Plaintiffs’ attempts to certify medical monitoring classes have come under both Rule 23 (b)(2) and (b)(3). The 23(b)(2) claim typically alleges that the defendant has acted on grounds generally applicable to the class (for example, making a defective product or failing to warn of its hazards) and that injunctive relief for the class is appropriate in the form of a requirement that the defendant provide medical monitoring for the class. Claimants seeking certification under Rule 23(b)(2) often seek a court-established monitoring program, alleging it to be a claim for injunctive relief (see In re Sulzer HipProsthesis and Knee Prosthesis Liab. Litig., 455 F.Supp.2d 709 (N.D. Ohio 2006) ). Such a claim, however, may simply be an artful pleading of a simple pass-through mechanism in which claimants seek monetary damages for the payment of medical test bills for class members: essentially, a suit for damages. Thomas v FAG Bearings Corp., 846 F. Supp. 1400 ( W.D. Mo. 1994 ). The 23(b)(3) claim typically asserts that the defendant’s conduct, the significant exposure of class members, the hazardous nature of the product in question and the increased risk of future disease each class member faces, are common issues that predominate over any questions affecting only individual class members.

The 8th Circuit previously rejected certification of a medical monitoring class under Rule 23 (b)(2), saying in its 2005 opinion that whether an individual plaintiff will require additional monitoring “is an individualized inquiry depending on that patient’s medical history, the condition of the patient’s heart valves at the time of implantation, the patient’s risk factors for heart valve complications, the patient’s general health, the patient’s personal choice, and other factors.” Now, even if one assumed Minnesota law would apply to all the claims, the need for these detailed and individual factual inquires concerning the appropriate remedy weighed against a (b)(3) class certification as well. 2008 WL 942274 at *4-5.

This language is useful for defendants opposing (b)(2) or (b)(3) medical monitoring putative classes. While plaintiff’s proposed medical monitoring plan is typically a one-size fits all program, and hence seemingly a common issue, the court noted as a potential individual issue what the appropriate monitoring may be — turning, as it does, on the class member’s medical history, condition, risk factors for complications, and general health. The court also noted that a class member who had been implanted with the device might already require future medical monitoring – some type of periodic follow-up medical checks – as an ordinary part of his or her follow-up care.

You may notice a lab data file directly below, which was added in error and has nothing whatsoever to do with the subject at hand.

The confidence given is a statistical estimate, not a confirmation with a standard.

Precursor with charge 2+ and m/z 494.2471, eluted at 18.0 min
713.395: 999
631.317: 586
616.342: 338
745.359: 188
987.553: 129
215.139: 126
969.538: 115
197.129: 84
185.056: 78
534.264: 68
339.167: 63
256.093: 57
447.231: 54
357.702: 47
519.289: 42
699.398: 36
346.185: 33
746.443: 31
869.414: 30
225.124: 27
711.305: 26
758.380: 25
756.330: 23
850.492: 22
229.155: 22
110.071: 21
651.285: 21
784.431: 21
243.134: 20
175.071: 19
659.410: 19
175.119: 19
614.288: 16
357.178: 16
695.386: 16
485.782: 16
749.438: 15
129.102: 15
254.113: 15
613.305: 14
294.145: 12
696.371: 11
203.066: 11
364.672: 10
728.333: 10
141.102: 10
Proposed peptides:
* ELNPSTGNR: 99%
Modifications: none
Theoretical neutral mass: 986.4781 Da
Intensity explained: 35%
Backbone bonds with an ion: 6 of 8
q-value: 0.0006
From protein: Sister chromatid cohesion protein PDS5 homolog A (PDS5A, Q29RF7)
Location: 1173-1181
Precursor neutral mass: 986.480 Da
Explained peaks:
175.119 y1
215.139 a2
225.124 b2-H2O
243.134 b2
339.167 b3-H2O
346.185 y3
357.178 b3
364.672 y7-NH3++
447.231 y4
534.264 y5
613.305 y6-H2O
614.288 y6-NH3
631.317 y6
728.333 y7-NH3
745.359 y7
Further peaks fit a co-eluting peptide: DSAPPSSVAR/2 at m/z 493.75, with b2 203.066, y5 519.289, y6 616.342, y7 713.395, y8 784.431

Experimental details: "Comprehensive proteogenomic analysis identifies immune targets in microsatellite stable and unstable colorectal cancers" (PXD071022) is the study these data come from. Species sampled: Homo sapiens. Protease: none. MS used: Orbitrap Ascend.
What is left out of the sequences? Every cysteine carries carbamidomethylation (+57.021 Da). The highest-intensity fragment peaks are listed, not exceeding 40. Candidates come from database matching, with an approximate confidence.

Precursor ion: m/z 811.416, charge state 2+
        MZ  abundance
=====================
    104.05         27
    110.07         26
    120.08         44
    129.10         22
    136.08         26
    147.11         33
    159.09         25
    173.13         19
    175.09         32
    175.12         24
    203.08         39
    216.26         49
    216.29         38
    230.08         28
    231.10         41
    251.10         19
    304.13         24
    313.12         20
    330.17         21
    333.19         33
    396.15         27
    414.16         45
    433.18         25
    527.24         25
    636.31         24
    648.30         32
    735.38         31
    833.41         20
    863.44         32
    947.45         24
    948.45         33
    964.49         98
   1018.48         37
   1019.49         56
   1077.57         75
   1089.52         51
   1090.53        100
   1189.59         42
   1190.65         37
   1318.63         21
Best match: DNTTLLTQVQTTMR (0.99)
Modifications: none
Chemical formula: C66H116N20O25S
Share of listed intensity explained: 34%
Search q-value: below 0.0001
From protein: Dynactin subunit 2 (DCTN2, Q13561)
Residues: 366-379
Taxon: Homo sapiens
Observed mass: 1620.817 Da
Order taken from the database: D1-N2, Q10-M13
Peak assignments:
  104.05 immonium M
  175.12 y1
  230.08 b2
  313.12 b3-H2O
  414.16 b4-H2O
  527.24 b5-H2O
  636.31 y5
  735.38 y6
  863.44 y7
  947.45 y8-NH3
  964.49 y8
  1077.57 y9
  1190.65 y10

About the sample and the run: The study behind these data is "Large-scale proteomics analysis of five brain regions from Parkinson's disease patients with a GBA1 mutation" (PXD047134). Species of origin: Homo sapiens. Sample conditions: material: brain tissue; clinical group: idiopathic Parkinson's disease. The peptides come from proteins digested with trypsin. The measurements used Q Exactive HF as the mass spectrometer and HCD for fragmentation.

Whenever this is the case, plaintiffs will stumble on the typical medical monitoring element that the testing being sought would not be done as part of the ordinary standard of medical care. Often called the “over and above” element, most courts that have adopted some form of medical monitoring require that the testing that defendant is being asked to pay for is something that is needed because of the harmful exposure to the defendant’s product, and not something that plaintiff needed and would or should have gotten even in the absence of exposure to defendant’s product. Very often, whether the recipient of an implant, the taker of a prescription drug, the user of a consumer product, might or would or should have undergone the same periodic medical testing is provable, and at the least, is an individual inquiry that depends on the specific facts concerning each putative class member.

Same Notion Seen in HRT

This notion was also explored in Wyeth, Inc. v. Gottlieb, 930 So.2d 635 (Fla. 3d Dist. Ct. App. 2006),
review denied, 950 So.2d 413 (Fla. 2007). The Florida appellate court reversed the decision of the state trial court to certify a state-wide medical monitoring class of about 300,000 women who took Prempro. The court saw the proposed monitoring plan for the HRT class as nearly the same medical testing recommended for all post-menopausal women. A person seeking medical monitoring must show that, given her own unique medical and other exposure history, the exposure caused by the defendants significantly increased her risk and necessitated the monitoring recommended for her. The HRT schemes proposed by plaintiffs are not programs for at risk Prempro users, but for any woman who had any breast cancer risk factor, including age, family history, weight or alcohol use. As a jury issue, the over and above notion has worked well for the tobacco industry, which has been subjected to multiple putative class actions seeking medical monitoring.

Medical monitoring remains a potential threat. While the Mississippi Supreme Court rejected medical monitoring in Paz v. Brush Engineered Materials, Inc., 949 So.2d 1 (Miss. 2007), the Missouri Supreme Court recognized a medical monitoring remedy in Meyer ex rel. Coplin v. Fluor Corp., 220 S.W.3d 712 (Mo. 2007). And the American Law Institute (ALI) has released a “Council Draft” of a Restatement (Third) Torts: Economic Torts and Related Wrongs, which would recognize a “limited” form of medical monitoring claim. Clear and careful analysis like that of Judge Colloton and the 8th Circuit panel is useful in responding to the threat.